Rebecca Newberger continues this thread, pondering the question that if the gods don’t intervene teleogically, then what path man? Her section covers the divide between scientists theoretical and experimental. This divide might be no more than a temperamental distinction, one that has a long history back to Plato and Aristotle.

Simon Schaffer writes on the importance of evidence, and when stakes are high, whose evidence should be trusted? He covers a case history of an early use of lightning rods, in this instance in 1781. What happens when a lightning rod fails and a building catches fire? Was it a failure of the lightning rod as a concept, of how lightning rods are supposed to protect, the particular design of the rod, or of the rod’s installation and grounding? The determination of where the fault actually lies could reflect badly on the Royal Society. I won’t say more.

Richard Holmes writes about the early history of manned ballooning, which includes the famous quote of Benjamin Franklin, who when asked of the use of a balloon responded, “What’s the use of a newborn baby?”

Richard Fortey writes about the Royal Society’s involvement with and founding of several natural museums and living collections (botanical gardens) in England.

Richard Dawkins provides a chapter about Darwin and evolution—no surprise.

Henry Petroski, contributes a chapter on the engineering of 18th century bridges—also no surprise.

Georgina Ferry includes a chapter on crystallography and crystallographers in the U.K., the history of which includes one Dorothy Crowfoot Hodgkin and a funny anecdote that comes out her of solving the structure of penicillin in 1945 (in work kept secret by the war). Understanding of the structure of penicillin was important, as it was the first step to the invention of synthetic antibiotics. At the time a colleague, Jon Desmond Bernal told her “You’ll get the Nobel prize for this,” and she said she’d rather have membership in the Royal Society. “That’s more difficult,” he replied. Eventually she attained both.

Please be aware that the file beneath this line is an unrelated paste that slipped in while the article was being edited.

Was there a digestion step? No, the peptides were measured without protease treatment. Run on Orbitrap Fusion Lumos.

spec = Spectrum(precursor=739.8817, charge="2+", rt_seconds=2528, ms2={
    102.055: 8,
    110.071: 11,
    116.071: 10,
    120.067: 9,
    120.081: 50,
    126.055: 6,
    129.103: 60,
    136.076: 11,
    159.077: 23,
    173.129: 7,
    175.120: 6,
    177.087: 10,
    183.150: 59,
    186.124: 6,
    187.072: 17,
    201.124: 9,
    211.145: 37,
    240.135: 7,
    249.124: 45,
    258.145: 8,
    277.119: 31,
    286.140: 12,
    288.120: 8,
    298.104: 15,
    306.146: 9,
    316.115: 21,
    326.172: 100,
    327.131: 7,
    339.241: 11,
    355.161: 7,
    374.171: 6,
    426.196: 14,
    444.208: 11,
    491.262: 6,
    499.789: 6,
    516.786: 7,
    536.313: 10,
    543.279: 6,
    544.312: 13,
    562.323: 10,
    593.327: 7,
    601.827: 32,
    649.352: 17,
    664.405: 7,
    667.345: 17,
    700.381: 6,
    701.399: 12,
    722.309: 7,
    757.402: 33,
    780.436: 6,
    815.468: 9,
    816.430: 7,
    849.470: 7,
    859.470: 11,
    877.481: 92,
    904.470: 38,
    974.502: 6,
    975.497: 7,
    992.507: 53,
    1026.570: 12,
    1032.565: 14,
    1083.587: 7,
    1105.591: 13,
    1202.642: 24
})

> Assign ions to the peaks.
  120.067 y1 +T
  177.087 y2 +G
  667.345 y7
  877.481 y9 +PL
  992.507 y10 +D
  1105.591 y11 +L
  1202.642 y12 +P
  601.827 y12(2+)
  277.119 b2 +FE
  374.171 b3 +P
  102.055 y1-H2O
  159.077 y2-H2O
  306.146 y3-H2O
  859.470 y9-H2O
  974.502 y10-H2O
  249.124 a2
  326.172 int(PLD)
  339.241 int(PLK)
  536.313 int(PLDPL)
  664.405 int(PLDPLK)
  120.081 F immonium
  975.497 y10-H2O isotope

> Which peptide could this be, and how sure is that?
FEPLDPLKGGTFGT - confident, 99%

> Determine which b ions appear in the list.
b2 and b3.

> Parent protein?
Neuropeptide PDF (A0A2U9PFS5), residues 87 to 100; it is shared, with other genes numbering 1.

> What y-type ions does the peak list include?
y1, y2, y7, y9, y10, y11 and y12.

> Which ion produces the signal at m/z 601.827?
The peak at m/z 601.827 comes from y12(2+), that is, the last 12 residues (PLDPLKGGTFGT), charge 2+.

There’s also a chapter on biodiversity, a chapter on Francis Bacon and “making stuff,” the link between manufacturing and science, and a chapter on biotechnology. Today biotechnology is considered just another industrial process, the ethics a given. As a result, genetically modified plants intended to reduce the need for pesticides or for yielding longer shelf-life become the dreaded Frankenfood, possibly causing one to pause and reread Atwood’s chapter on mad scientists.

Paul Davies’ chapter reflects on our place in the universe, namely that humankind does not occupy a central position in the great scheme of things, astronomically speaking. In consideration of this possibility one may pause and go back to reread Margaret Wertheim’s section.

Ian Stewart’s contribution is on mathematics, in particular on two members of the Royal Society, Newton and Boole. (Boole is my personal hero, I use his mathematics every day in computer programming, and so must point out that on page 350 of the text is a notation error, a plus sign used, where a circled plus sign is intended, for “exclusive or.”) Stewart’s focus is on math as a hidden subject: that it’s there but no one knows it, even to many of those of us who use it. You don’t have to know how to program a computer to download music from the Internet.